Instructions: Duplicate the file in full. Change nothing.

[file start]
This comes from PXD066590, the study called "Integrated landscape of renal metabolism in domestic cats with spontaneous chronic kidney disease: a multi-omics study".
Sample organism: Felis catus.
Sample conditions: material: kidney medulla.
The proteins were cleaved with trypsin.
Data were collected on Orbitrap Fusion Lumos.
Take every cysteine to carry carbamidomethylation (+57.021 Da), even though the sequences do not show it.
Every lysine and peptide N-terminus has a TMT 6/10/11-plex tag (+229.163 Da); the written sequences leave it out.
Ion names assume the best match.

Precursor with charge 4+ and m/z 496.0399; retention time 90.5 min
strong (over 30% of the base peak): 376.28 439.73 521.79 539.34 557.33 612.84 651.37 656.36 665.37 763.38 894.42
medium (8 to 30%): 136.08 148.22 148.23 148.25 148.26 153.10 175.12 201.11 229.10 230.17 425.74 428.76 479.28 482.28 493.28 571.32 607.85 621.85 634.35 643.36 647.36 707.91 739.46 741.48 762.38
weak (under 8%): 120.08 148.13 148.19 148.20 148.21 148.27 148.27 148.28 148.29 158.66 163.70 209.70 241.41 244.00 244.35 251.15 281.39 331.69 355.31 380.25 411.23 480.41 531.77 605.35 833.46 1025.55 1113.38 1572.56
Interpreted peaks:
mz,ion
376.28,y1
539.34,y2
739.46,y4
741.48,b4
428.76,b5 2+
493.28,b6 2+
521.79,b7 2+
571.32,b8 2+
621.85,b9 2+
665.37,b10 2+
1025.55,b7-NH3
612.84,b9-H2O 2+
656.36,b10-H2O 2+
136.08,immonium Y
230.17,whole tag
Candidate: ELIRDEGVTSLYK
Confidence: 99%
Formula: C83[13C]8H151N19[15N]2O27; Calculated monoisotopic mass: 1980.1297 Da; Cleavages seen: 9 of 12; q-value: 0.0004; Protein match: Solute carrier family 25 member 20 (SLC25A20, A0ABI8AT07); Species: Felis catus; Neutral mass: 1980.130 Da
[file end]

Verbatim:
This comes from PXD066590, the study called "Integrated landscape of renal metabolism in domestic cats with spontaneous chronic kidney disease: a multi-omics study".
Sample organism: Felis catus.
Sample conditions: material: kidney medulla.
The proteins were cleaved with trypsin.
Data were collected on Orbitrap Fusion Lumos.
Take every cysteine to carry carbamidomethylation (+57.021 Da), even though the sequences do not show it.
Every lysine and peptide N-terminus has a TMT 6/10/11-plex tag (+229.163 Da); the written sequences leave it out.
Ion names assume the best match.

Precursor with charge 4+ and m/z 496.0399; retention time 90.5 min
strong (over 30% of the base peak): 376.28 439.73 521.79 539.34 557.33 612.84 651.37 656.36 665.37 763.38 894.42
medium (8 to 30%): 136.08 148.22 148.23 148.25 148.26 153.10 175.12 201.11 229.10 230.17 425.74 428.76 479.28 482.28 493.28 571.32 607.85 621.85 634.35 643.36 647.36 707.91 739.46 741.48 762.38
weak (under 8%): 120.08 148.13 148.19 148.20 148.21 148.27 148.27 148.28 148.29 158.66 163.70 209.70 241.41 244.00 244.35 251.15 281.39 331.69 355.31 380.25 411.23 480.41 531.77 605.35 833.46 1025.55 1113.38 1572.56
Interpreted peaks:
mz,ion
376.28,y1
539.34,y2
739.46,y4
741.48,b4
428.76,b5 2+
493.28,b6 2+
521.79,b7 2+
571.32,b8 2+
621.85,b9 2+
665.37,b10 2+
1025.55,b7-NH3
612.84,b9-H2O 2+
656.36,b10-H2O 2+
136.08,immonium Y
230.17,whole tag
Candidate: ELIRDEGVTSLYK
Confidence: 99%
Formula: C83[13C]8H151N19[15N]2O27; Calculated monoisotopic mass: 1980.1297 Da; Cleavages seen: 9 of 12; q-value: 0.0004; Protein match: Solute carrier family 25 member 20 (SLC25A20, A0ABI8AT07); Species: Felis catus; Neutral mass: 1980.130 Da